1. It’s a Web ap­pli­ca­tion that runs on any AMP stack (e.g., Apache/IIS with PHP 5.3.6+ and MySQL 5.5.3+), on Linux, Win­dows, MacOS and So­laris, with all of the ma­jor browsers.

2. It can han­dle IPv4 and IPv6 ad­dress reg­is­tra­tions, range plan­ning and sub­net. It sup­ports ca­pac­ity track­ing and man­age­ment with sup­port for nest­ing as well, in or­der to al­low del­e­ga­tion of IP spa­ces.

3. It has got the abil­ity to in­te­grate dif­fer­ent ex­ter­nal data sources like de­vice dis­cov­ery, and can im­port a huge set of data from CSV files. We can also ex­port data to CSV, XML and HTML for­mats us­ing Ob­ject Query Lan­guage. 4. It has an in­te­grated change-tick­et­ing and trou­bleshoot­ing sys­tem. We can de­fine tick­et­ing-sys­tem users to be con­fig­u­ra­tion man­agers, ad­min­is­tra­tors, doc­u­ment au­thors, por­tal power users, helpdesk agents, or even a com­bi­na­tion of all these roles.

Ad­van­tages

1. It has high scal­a­bil­ity.

2. It pro­vides con­sis­tent and com­pre­hen­sive doc­u­men­ta­tion of our net­work IP re­sources.

3. As its open source, it is avail­able free of cost.

Node-RED

Node-RED is an­other open source net­work mon­i­tor­ing tool that is de­vel­oped by IBM. It is ba­si­cally a flow-based pro­gram­ming sys­tem that mon­i­tors dif­fer­ent net­works.

Fea­tures

1. It is based on the Node.js JavaScript. It runs on every OS that Node.js sup­ports, which in­cludes Linux, Win­dows, MacOS, AIX and SunOS. We can even run Node-RED on sin­gle-board com­put­ers like Rasp­berry Pi and Bea­gle­bone with full sup­port for all on-board in­put/out­put fa­cil­i­ties. Now, it comes built-in to the Rasp­berry Pi’s Rasp­bian OS.

2. Node-RED in­stances are be­ing of­fered by a cou­ple of cloud ser­vices in­clud­ing IBM Bluemix, SenseTec­nic FRED, Ama­zon Web Ser­vices and Mi­crosoft Azure.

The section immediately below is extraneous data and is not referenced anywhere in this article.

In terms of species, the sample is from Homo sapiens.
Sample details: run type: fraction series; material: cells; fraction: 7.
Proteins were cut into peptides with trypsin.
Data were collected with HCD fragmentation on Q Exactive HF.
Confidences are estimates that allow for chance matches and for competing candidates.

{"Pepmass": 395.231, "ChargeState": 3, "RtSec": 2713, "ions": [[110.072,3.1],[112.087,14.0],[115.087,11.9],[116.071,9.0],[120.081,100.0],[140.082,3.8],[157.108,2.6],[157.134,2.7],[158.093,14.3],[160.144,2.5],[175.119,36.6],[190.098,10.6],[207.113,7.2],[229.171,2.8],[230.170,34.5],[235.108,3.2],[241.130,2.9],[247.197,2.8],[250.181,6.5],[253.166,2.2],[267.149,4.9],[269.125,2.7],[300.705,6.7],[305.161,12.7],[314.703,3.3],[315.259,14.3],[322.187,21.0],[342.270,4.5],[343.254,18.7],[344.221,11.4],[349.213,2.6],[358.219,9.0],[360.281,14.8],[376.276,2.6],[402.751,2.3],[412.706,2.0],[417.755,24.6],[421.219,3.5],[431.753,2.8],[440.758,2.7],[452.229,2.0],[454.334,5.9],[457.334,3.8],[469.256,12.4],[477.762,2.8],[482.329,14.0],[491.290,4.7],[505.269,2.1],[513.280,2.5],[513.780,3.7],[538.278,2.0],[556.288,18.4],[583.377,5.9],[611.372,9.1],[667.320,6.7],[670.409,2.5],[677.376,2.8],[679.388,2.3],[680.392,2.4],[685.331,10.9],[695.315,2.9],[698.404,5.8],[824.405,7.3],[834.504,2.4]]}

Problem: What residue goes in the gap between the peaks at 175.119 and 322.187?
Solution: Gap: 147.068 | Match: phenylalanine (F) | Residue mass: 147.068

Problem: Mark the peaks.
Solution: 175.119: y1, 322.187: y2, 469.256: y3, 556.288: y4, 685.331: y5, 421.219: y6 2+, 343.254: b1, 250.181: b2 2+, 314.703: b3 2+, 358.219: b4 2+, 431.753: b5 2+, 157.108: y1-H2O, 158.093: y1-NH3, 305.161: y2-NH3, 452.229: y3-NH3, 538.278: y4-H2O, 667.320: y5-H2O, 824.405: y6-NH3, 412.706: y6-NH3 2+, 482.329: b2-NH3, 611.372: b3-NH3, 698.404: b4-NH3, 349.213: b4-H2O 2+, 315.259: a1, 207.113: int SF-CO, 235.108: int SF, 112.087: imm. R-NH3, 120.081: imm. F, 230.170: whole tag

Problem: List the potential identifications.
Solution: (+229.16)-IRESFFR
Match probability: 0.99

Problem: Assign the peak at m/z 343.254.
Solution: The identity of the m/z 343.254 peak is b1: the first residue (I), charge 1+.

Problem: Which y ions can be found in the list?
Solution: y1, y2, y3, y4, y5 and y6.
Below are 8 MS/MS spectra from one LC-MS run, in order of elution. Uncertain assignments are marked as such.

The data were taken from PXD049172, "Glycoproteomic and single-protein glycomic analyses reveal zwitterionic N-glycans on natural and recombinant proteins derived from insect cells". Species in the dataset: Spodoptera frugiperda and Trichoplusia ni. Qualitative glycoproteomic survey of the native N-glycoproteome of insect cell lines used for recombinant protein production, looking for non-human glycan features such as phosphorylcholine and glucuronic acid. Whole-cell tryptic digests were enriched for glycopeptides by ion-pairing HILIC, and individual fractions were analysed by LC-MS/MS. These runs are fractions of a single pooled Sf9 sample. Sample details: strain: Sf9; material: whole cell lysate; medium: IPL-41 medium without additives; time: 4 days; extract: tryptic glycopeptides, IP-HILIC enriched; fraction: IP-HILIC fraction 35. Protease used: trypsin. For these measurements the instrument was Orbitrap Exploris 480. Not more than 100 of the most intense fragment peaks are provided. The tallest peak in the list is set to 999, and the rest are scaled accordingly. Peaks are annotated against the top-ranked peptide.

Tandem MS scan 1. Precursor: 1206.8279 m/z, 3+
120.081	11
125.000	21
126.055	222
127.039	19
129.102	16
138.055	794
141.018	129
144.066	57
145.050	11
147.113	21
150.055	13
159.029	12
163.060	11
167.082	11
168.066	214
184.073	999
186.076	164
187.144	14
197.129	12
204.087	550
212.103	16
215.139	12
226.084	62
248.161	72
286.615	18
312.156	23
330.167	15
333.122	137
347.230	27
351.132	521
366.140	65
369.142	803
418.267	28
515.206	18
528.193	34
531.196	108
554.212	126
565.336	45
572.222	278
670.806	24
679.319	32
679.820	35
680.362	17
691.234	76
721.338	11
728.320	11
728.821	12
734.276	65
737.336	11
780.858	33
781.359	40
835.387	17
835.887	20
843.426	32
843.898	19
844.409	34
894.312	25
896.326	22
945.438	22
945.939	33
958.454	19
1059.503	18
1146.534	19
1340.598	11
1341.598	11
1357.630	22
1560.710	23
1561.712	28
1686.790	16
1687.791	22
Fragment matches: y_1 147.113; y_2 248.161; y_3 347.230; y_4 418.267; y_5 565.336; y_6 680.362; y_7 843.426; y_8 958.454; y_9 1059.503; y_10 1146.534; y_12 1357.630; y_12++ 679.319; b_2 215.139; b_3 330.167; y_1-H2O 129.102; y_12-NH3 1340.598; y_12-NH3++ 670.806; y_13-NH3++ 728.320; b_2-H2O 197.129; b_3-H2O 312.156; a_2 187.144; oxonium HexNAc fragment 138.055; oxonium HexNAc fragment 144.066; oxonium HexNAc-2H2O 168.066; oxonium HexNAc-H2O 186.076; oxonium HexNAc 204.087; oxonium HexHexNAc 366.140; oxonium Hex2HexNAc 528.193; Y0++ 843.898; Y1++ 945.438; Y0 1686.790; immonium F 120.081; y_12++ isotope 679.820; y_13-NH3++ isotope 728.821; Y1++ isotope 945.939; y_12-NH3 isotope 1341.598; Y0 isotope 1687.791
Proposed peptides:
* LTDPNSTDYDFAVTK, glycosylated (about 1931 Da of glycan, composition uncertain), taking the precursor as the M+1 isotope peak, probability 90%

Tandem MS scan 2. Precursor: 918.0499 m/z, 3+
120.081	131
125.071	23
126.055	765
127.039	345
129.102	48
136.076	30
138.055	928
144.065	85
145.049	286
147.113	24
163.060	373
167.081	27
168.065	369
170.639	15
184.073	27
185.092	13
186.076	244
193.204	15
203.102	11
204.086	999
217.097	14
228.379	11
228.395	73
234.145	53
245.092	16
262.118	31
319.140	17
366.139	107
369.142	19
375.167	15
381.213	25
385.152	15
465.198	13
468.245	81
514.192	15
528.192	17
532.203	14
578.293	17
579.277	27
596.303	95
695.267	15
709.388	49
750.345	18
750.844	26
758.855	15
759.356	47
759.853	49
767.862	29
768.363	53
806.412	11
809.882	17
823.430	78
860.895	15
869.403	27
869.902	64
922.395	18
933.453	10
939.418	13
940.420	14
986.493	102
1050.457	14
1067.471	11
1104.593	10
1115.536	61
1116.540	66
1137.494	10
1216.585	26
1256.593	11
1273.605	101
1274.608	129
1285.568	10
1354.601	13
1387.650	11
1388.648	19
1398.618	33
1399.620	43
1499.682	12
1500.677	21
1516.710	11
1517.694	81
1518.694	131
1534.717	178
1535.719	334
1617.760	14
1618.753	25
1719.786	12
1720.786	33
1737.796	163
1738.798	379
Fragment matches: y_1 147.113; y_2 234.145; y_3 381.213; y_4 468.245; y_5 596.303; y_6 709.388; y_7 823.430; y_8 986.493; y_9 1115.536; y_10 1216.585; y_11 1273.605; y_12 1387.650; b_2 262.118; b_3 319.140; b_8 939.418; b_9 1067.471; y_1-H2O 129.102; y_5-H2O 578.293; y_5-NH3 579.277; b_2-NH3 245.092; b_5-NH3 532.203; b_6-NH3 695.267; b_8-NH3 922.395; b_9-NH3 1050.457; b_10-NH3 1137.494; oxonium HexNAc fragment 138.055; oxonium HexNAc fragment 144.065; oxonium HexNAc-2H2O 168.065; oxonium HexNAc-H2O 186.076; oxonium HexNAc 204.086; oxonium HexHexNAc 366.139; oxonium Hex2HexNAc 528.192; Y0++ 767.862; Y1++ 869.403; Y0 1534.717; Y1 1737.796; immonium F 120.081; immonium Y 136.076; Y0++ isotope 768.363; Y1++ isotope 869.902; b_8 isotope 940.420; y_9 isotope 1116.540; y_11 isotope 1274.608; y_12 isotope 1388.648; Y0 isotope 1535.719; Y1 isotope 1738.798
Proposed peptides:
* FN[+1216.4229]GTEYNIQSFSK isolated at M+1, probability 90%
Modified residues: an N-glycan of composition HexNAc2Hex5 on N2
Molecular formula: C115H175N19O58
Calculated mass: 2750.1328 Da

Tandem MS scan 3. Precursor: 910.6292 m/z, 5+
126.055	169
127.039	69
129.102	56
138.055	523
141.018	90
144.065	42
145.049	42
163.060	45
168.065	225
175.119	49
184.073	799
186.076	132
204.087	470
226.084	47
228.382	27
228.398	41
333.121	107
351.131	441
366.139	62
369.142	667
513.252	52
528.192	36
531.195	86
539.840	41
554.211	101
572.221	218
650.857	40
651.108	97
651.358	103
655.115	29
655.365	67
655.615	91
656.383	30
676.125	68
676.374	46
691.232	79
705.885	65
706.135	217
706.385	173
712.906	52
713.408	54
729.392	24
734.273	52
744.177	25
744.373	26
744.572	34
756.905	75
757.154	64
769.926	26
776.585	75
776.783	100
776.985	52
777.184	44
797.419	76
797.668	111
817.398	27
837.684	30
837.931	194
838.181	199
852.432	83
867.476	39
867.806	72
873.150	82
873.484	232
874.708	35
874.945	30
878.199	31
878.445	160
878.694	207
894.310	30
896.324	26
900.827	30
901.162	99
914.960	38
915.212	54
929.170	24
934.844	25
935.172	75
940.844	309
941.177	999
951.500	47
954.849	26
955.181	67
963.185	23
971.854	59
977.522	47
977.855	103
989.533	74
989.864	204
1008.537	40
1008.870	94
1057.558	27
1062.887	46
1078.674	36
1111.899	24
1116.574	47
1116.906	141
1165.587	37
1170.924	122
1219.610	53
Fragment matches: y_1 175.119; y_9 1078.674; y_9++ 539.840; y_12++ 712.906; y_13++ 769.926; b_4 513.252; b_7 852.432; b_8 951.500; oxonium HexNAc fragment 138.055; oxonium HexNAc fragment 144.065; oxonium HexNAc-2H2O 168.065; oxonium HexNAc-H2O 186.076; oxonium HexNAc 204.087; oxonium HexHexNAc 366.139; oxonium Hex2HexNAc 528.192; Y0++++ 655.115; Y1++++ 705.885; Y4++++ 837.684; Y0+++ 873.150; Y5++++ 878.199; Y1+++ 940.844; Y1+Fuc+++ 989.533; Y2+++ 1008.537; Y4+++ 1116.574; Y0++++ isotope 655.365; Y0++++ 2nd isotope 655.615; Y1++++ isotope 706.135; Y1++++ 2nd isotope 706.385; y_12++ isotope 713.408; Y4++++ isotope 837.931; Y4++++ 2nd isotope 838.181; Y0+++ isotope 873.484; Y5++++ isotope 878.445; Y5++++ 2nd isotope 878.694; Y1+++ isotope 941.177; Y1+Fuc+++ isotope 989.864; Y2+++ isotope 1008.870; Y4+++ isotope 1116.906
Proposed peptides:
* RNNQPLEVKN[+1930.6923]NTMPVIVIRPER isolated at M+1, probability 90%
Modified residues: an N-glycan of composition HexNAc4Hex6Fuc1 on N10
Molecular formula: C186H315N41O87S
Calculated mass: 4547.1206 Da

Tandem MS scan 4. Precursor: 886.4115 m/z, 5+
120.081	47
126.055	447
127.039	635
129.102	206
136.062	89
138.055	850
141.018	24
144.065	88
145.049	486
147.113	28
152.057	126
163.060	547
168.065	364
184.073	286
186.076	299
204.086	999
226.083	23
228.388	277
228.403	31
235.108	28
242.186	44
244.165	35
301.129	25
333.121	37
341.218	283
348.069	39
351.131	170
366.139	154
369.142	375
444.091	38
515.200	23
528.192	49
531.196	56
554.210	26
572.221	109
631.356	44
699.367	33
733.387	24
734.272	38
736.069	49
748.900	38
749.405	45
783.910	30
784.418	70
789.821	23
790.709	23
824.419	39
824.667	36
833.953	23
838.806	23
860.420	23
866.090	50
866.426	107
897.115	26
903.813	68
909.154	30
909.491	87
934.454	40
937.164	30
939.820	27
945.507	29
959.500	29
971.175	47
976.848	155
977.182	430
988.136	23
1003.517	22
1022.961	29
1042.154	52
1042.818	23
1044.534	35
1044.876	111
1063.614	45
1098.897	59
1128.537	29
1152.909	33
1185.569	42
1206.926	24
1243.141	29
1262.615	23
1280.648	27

3. It is a use­ful gen­eral-pur­pose ap­pli­ca­tion plat­form pro­vid­ing ad hoc and quick so­lu­tions for net­work mon­i­tor­ing. This makes it an in­valu­able ad­di­tion to our dig­i­tal tool­kit.

4. It is com­pletely browser-based, and uses the metaphor of wiring dif­fer­ent nodes to­gether.

5. Node-RED is avail­able with many built-in nodes that take care of so­cial con­nec­tions, gen­eral in­put and out­put, and util­ity based func­tions.

6. The Node-RED site com­prises a li­brary of user con­tri­bu­tion nodes, which cur­rently in­clude 817 flows and 1,360 nodes.

7. Node-RED has a dash­board that can help us cre­ate user in­ter­faces with graphs, switches, slid­ers, but­tons and so on.

Ad­van­tages

1. Node-Red is a ver­sa­tile tool.

2. It plays a vital role in IoT so­lu­tions.

3. It is in­dis­pens­able for quick and ef­fec­tive so­lu­tions to a wide va­ri­ety of prob­lems, and even as a plat­form for our IoT projects.

4. There is no li­cence cost as­so­ci­ated with it.

Pro­cessMaker

Pro­cessMaker is a free, open source and Web based work­flow de­vel­op­ment as well as de­ploy­ment sys­tem. It is fairly easy to learn and use. It keeps track of the dif­fer­ent work­flows of the net­work by eval­u­at­ing all the pos­si­ble fi­nal out­comes of that work­flow. Bit­nami of­fers dif­fer­ent ready-made in­stall­ers for all the ma­jor op­er­at­ing sys­tems to make the use of Pro­cessMaker eas­ier. It just needs a cloud in­staller and a vir­tual ma­chine.

Fea­tures

1. It runs on all the ma­jor plat­forms such as Linux,Win­dows, MacOS, OpenShift, Google Cloud, and Cloud Foundry, as well as on sev­eral Java EE ap­pli­ca­tion servers. 2. Pro­cessMaker also comes in pre­mium edi­tions with ex­tra fea­tures and sup­port avail­able in it. But if we con­sider it for in­ter­nal pur­poses and test­ing, then the com­mu­nity edi­tion is quite use­ful and pow­er­ful. 3. We can ac­cess Pro­cessMaker ap­pli­ca­tions through a Web browser, and all of its con­tent is au­to­mat­i­cally mo­bile-ready. 4. If we want to make a form avail­able through a link, we can em­bed it in a cus­tom Web page. Pro­cessMaker pro­vides the de­tailed doc­u­men­ta­tion on how we can do this.

5. It also sup­ports con­di­tional rout­ing of the work­flow. 6. Pro­cessMaker pro­vides dash­boards on which we can in­stall wid­gets to re­port dif­fer­ent key per­for­mance in­di­ca­tors.

7. It can be ex­tended by pro­gram­ming in JavaScript.

Ad­van­tages

1. Pro­cessMaker is fairly easy to learn and use.

2. Its ef­fi­ciency can be in­creased man­i­fold by pro­gram­ming.

3. It can save us a lot of time while solv­ing work­flow prob­lems.

Fig­ure 1: Func­tional ar­chi­tec­ture of a net­work mon­i­tor­ing sys­tem (Im­age source: googleim­ages.com)

Fig­ure 2: Ba­sic work­flow for a net­work mon­i­tor­ing sys­tem (Im­age source: googleim­ages.com)

Fig­ure 3: Pyra­mid di­a­gram for a soft­ware mon­i­tored net­work (Im­age source: googleim­ages.com)